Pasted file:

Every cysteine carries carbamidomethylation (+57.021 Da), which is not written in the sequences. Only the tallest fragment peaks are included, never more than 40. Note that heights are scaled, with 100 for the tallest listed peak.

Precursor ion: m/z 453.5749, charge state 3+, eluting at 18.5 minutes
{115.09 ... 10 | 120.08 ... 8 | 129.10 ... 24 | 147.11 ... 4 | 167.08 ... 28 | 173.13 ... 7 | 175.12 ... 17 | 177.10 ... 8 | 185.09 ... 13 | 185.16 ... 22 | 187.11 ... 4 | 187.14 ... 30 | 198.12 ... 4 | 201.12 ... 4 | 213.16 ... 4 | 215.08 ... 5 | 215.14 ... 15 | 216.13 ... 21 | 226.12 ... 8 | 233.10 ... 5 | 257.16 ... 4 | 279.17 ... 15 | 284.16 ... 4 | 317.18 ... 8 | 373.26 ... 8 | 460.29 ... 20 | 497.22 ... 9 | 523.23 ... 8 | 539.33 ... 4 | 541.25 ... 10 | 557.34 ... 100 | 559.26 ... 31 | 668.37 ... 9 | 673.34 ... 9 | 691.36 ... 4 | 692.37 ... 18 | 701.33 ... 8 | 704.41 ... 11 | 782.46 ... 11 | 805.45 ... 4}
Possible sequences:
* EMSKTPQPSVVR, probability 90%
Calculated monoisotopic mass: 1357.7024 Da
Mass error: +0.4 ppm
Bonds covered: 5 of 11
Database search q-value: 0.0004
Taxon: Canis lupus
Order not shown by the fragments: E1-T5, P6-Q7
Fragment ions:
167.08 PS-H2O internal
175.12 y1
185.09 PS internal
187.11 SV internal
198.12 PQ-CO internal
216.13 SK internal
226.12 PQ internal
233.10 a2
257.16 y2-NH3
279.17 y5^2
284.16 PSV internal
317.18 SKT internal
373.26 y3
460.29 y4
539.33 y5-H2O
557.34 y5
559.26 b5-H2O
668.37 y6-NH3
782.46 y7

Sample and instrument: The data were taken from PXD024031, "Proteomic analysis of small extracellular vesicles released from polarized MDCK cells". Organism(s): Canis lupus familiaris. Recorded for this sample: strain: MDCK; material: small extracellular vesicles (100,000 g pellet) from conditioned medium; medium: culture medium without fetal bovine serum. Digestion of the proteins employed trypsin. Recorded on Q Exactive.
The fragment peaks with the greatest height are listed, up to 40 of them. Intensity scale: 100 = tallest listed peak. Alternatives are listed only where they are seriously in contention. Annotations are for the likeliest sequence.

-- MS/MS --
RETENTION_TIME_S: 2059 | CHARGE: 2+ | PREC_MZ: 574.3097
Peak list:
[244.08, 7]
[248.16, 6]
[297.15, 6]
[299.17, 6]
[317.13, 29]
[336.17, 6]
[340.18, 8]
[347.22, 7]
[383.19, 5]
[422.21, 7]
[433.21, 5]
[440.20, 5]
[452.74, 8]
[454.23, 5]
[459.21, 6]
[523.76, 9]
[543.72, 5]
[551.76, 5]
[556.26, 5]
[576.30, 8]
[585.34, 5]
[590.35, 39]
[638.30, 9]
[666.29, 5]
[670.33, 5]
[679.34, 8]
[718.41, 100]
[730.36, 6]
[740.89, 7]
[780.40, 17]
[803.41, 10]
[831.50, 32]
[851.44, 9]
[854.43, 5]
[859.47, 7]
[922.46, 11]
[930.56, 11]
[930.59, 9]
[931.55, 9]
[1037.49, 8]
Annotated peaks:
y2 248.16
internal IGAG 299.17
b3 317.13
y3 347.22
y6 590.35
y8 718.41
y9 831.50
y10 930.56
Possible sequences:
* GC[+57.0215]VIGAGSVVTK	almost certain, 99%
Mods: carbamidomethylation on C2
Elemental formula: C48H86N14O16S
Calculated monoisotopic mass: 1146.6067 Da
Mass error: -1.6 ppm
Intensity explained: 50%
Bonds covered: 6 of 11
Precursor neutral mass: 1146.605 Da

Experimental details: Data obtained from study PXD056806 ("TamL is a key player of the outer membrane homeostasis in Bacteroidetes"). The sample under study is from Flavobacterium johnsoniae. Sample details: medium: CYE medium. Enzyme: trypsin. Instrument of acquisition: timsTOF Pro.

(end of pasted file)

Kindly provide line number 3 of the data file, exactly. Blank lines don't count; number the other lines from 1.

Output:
{115.09 ... 10 | 120.08 ... 8 | 129.10 ... 24 | 147.11 ... 4 | 167.08 ... 28 | 173.13 ... 7 | 175.12 ... 17 | 177.10 ... 8 | 185.09 ... 13 | 185.16 ... 22 | 187.11 ... 4 | 187.14 ... 30 | 198.12 ... 4 | 201.12 ... 4 | 213.16 ... 4 | 215.08 ... 5 | 215.14 ... 15 | 216.13 ... 21 | 226.12 ... 8 | 233.10 ... 5 | 257.16 ... 4 | 279.17 ... 15 | 284.16 ... 4 | 317.18 ... 8 | 373.26 ... 8 | 460.29 ... 20 | 497.22 ... 9 | 523.23 ... 8 | 539.33 ... 4 | 541.25 ... 10 | 557.34 ... 100 | 559.26 ... 31 | 668.37 ... 9 | 673.34 ... 9 | 691.36 ... 4 | 692.37 ... 18 | 701.33 ... 8 | 704.41 ... 11 | 782.46 ... 11 | 805.45 ... 4}